Telepresence is the action or simulation of remote attendance. Although true stimulation of all five human senses from a remote environment is not possible with current technology, high-quality remote video and audio feeds are termed telepresence for purposes of research and product marketing. Additionally, work is advancing in providing remote stimulation of the senses of touch and to a lesser degree smell. Remote stimulation of the sense of taste does not seem technologically feasible for the foreseeable future.
The first known detailed description of a telepresence system is attributed to the science fiction story Waldo, published in 1942. Forty years later academics from the Massachusetts Institute of Technology began actively developing practical two-way audio and video communications systems. Although far from the true-immersion experience described in science fiction, audio and video proved to be adequate for describing complex ideas and providing a sense of companionship. Therefore early telepresence systems marketed for consumer and business use centered mostly on the establishment of a sense of attendance for people separated by large distances in which arranging an actual physical meeting would be costly, time consuming, or otherwise impractical.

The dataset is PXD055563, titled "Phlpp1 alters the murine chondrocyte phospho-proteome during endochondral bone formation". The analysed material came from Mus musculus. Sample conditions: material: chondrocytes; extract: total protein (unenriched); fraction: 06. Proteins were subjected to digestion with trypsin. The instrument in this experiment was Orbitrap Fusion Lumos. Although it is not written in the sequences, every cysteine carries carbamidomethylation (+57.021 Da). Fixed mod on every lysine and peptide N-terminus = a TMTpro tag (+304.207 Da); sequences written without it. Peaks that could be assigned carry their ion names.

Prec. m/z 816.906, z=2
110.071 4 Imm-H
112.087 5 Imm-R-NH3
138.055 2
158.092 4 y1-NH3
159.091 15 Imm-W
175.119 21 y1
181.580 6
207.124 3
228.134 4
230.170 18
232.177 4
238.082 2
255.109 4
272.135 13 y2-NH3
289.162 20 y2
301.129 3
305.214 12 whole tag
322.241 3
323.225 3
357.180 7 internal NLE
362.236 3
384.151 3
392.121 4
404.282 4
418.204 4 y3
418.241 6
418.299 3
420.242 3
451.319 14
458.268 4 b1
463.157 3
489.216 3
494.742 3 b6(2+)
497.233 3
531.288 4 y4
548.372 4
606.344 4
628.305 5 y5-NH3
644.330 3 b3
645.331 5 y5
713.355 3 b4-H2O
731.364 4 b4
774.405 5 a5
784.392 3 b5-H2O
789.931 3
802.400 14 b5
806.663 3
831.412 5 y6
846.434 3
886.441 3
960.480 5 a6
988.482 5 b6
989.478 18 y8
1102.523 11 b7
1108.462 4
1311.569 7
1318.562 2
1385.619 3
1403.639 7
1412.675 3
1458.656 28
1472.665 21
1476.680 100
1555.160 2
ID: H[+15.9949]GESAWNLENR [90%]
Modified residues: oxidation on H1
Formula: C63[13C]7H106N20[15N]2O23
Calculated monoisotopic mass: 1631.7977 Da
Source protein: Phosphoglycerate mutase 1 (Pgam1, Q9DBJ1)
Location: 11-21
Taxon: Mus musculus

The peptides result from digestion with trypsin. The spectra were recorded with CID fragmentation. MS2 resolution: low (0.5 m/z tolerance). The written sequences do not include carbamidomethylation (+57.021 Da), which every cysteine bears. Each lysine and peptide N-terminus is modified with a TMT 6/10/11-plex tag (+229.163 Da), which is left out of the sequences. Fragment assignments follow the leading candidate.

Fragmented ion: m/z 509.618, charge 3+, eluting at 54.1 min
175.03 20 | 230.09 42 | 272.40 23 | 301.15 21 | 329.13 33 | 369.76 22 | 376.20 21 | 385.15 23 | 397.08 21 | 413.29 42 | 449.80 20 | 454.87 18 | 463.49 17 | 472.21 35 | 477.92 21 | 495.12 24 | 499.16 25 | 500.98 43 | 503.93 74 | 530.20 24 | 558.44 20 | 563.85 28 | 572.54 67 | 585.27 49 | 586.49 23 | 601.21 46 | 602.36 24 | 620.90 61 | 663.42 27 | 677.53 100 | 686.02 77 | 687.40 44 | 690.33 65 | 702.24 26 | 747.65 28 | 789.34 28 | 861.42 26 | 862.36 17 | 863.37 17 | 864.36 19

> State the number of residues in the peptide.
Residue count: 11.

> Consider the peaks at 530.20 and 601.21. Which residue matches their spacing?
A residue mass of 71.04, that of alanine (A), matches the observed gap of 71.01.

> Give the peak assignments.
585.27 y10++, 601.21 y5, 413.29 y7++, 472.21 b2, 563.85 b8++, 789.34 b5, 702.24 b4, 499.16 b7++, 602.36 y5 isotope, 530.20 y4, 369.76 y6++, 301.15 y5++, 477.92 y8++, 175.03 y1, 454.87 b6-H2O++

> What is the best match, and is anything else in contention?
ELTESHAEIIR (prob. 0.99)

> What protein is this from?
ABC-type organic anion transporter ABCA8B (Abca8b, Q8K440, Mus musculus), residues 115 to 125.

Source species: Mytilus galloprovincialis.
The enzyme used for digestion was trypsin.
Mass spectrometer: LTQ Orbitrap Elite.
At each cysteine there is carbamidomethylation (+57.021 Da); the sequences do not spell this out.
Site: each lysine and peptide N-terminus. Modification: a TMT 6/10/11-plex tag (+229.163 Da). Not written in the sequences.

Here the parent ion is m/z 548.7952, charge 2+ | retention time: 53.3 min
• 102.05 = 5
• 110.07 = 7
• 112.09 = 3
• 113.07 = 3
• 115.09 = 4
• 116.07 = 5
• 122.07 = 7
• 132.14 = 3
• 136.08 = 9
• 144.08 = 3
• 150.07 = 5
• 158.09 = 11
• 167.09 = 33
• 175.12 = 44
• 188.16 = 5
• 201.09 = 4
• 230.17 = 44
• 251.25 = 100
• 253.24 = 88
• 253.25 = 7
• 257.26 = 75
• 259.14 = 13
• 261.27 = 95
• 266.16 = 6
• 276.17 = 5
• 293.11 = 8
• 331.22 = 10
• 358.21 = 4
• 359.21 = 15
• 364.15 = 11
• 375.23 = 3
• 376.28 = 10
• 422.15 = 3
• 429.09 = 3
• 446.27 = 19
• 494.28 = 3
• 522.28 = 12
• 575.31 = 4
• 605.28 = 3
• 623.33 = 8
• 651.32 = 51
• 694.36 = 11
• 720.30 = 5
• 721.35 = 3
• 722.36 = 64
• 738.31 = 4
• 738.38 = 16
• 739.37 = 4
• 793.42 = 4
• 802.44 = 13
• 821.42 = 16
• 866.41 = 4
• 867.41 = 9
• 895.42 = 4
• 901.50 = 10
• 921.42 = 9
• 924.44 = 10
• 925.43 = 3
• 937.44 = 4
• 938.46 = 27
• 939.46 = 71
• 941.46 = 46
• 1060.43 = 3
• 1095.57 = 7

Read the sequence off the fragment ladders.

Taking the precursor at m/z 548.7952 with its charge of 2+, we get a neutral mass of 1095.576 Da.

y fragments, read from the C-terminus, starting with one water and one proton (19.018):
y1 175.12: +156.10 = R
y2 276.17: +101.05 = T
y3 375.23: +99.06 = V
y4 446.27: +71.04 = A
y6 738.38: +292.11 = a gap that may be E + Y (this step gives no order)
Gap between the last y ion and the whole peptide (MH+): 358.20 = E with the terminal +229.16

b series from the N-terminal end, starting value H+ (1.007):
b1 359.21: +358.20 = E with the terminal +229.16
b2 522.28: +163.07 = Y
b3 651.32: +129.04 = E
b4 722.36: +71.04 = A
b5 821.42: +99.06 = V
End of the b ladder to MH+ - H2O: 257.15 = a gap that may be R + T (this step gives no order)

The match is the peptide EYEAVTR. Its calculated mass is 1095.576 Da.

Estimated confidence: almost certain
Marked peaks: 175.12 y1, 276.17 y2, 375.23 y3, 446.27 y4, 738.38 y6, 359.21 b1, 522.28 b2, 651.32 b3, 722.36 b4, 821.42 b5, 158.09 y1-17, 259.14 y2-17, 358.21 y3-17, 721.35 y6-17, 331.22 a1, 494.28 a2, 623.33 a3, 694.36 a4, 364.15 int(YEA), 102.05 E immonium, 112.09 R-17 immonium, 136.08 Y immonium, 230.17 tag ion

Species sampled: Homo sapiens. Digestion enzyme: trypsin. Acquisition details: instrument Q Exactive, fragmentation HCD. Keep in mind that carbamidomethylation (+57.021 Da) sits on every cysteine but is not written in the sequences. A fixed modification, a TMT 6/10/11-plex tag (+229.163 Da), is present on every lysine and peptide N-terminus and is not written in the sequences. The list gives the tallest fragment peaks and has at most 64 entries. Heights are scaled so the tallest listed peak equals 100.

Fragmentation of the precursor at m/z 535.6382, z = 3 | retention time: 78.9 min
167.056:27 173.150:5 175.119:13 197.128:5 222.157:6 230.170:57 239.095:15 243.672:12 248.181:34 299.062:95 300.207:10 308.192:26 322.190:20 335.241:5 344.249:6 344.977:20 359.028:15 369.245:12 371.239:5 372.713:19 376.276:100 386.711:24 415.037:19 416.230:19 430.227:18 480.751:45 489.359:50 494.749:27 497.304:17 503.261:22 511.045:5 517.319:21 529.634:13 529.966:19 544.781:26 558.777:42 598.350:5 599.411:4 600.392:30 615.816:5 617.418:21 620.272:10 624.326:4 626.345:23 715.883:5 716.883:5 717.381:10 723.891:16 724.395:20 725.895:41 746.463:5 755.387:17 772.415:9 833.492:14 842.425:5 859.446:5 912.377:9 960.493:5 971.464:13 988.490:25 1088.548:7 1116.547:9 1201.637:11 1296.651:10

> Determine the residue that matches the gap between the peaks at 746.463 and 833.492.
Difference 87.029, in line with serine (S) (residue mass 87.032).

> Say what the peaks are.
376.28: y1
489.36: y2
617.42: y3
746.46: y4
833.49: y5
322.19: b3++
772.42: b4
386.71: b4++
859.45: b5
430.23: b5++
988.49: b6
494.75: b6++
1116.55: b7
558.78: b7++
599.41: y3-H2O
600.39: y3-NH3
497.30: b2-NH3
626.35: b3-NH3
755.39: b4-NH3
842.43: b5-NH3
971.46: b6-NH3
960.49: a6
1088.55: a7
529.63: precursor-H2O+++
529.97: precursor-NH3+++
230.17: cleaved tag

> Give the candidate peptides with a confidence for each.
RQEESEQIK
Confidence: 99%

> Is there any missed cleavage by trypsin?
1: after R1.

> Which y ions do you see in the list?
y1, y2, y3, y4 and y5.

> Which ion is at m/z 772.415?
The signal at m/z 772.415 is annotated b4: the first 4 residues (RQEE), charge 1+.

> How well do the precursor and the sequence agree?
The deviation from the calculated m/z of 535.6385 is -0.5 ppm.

Today the field of telepresence is generally divided into two separate fields. The true science of telepresence, which simulates an immersive experience encompassing most or all of the user's senses, remains a subject of active research. Limited telepresence, usually restricted to audio and video, is often termed teleconferencing or videoconferencing. Teleconferencing continues to be actively developed by high-technology companies such as Cisco, and may encompass additional features such as sharing digital files, specifically-designed telepresence or teleconferencing rooms, and specialty hardware and software that maintain quality communications for prioritized senses under adverse network conditions.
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